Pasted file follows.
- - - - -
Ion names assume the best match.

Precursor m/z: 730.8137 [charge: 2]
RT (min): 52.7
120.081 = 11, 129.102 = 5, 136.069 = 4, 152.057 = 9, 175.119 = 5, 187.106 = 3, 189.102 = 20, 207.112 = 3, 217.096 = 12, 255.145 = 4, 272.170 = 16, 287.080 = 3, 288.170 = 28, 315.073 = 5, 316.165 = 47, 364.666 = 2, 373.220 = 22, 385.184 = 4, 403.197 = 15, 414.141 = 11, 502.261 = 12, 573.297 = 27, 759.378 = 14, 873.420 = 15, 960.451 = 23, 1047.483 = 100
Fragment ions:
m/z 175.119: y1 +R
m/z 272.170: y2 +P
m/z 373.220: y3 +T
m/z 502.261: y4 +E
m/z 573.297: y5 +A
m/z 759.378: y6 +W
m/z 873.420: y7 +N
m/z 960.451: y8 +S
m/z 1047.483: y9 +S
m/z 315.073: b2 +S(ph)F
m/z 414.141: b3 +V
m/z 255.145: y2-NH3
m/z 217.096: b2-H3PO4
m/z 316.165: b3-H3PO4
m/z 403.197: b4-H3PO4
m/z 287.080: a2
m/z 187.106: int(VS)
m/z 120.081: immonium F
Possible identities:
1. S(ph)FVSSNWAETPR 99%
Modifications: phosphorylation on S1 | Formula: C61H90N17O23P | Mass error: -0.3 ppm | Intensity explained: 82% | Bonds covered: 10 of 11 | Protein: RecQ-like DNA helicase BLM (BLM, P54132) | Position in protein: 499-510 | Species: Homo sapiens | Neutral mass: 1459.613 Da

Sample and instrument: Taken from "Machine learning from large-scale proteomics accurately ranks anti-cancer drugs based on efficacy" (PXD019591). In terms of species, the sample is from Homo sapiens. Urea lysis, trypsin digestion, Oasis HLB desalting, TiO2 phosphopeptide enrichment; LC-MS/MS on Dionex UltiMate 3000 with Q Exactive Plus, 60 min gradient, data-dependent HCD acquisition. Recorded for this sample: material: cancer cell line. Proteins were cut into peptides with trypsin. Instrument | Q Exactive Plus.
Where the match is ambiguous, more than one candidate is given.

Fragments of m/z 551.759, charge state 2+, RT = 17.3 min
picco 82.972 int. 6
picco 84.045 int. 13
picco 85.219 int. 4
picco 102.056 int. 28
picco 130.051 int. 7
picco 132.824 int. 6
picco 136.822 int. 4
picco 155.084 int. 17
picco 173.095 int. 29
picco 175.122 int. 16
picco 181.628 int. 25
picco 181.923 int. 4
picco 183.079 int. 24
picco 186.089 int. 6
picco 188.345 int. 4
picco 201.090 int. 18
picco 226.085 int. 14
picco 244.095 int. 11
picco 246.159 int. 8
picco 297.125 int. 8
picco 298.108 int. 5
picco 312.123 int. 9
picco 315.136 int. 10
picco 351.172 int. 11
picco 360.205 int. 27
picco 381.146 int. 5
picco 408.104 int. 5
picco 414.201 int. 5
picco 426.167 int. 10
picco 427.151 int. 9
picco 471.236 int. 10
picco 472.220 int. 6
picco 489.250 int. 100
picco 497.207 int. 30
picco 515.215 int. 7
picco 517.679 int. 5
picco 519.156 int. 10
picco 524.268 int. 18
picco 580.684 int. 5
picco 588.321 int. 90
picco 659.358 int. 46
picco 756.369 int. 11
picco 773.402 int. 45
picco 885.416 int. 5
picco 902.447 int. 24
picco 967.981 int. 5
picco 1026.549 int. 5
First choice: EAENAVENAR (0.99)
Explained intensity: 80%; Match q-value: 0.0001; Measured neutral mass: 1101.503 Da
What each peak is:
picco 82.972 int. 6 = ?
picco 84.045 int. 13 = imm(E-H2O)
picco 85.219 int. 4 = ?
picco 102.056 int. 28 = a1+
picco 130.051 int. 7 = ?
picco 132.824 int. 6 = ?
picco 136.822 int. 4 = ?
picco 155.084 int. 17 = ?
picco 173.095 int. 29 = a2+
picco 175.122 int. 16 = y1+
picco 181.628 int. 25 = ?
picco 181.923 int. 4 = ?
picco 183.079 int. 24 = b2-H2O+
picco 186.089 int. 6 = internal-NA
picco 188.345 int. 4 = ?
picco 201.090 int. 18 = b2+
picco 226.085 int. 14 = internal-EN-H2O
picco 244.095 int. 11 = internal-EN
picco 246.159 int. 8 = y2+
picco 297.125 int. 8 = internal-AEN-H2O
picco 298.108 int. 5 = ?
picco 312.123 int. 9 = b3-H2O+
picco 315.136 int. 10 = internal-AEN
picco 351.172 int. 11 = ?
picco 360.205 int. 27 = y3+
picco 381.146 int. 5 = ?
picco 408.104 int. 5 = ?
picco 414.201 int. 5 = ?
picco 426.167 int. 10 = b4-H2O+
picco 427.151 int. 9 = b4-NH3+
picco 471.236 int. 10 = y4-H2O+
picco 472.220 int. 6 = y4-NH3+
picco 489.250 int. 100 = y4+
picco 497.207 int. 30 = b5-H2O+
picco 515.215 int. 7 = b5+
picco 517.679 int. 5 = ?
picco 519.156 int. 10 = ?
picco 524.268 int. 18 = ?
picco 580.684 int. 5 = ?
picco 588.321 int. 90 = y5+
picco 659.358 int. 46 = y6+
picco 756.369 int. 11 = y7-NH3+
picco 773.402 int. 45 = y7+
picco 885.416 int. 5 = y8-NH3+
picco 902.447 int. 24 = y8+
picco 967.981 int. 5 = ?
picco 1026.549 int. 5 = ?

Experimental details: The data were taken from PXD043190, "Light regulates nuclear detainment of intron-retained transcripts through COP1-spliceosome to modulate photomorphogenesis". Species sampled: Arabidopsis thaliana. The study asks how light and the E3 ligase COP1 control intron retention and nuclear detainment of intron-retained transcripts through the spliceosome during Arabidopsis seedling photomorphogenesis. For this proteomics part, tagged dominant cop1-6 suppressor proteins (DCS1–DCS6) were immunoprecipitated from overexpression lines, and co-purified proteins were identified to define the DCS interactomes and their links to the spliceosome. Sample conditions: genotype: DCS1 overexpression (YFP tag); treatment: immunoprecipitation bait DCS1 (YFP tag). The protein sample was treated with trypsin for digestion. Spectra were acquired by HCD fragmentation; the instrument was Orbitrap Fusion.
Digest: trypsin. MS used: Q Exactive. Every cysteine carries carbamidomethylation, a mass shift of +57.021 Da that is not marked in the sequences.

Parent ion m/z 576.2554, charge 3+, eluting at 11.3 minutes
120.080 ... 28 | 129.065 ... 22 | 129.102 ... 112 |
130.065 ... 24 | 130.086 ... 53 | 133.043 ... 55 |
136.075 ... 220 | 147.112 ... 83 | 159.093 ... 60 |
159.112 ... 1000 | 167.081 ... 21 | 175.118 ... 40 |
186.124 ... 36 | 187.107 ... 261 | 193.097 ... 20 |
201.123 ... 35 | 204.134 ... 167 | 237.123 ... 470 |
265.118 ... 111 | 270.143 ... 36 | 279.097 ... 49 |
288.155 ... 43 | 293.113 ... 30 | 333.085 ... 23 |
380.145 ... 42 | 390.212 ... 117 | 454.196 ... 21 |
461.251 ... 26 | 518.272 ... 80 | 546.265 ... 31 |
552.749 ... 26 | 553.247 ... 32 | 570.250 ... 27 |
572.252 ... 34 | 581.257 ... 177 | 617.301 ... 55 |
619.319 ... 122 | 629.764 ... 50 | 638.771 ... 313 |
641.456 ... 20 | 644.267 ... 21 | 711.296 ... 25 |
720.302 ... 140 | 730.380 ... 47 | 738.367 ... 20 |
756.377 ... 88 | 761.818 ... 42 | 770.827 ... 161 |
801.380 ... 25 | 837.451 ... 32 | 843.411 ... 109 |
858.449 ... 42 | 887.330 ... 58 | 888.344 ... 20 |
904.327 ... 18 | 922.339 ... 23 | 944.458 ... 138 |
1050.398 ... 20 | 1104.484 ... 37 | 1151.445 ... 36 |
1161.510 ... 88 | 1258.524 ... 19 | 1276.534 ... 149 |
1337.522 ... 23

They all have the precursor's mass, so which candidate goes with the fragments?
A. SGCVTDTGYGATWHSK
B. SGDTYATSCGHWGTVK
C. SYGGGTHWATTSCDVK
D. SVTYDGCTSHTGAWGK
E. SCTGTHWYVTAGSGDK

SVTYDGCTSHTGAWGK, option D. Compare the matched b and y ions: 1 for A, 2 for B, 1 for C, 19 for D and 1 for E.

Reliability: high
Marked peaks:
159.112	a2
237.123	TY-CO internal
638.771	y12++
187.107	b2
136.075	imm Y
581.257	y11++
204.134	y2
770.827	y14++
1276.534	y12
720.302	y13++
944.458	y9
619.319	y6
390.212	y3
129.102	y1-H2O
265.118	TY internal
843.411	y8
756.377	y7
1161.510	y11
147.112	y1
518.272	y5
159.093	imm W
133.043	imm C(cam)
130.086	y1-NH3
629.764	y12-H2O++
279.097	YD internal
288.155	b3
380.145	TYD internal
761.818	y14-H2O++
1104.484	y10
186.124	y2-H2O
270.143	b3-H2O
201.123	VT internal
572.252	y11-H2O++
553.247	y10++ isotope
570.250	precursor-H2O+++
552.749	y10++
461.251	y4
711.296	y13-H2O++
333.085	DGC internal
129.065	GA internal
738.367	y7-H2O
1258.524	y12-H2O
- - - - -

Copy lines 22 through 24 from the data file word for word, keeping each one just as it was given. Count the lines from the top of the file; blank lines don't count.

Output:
m/z 187.106: int(VS)
m/z 120.081: immonium F
Possible identities: